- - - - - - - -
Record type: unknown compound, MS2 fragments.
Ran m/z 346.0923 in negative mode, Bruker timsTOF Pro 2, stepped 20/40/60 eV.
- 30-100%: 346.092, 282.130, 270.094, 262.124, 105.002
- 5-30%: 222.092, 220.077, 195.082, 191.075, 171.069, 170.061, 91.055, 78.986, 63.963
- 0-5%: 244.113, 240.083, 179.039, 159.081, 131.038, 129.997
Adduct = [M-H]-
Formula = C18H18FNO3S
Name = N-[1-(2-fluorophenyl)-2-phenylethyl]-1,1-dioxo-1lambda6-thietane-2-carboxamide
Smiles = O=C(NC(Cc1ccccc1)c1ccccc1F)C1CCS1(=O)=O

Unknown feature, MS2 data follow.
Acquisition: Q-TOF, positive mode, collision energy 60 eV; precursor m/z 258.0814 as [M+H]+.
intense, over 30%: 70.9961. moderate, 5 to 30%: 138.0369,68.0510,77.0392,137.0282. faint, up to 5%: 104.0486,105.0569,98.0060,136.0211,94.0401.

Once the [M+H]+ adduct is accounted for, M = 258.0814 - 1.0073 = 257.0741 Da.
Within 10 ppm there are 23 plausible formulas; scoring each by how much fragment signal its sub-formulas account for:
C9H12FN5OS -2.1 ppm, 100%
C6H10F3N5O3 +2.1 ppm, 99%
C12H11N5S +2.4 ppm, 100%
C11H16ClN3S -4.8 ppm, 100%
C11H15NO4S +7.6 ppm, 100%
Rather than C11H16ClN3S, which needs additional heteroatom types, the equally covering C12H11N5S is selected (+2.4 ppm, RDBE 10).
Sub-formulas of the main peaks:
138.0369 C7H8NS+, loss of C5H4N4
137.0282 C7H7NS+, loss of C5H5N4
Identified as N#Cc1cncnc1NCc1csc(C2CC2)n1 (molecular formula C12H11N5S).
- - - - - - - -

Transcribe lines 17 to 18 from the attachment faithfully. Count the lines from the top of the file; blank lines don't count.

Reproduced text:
C12H11N5S +2.4 ppm, 100%
C11H16ClN3S -4.8 ppm, 100%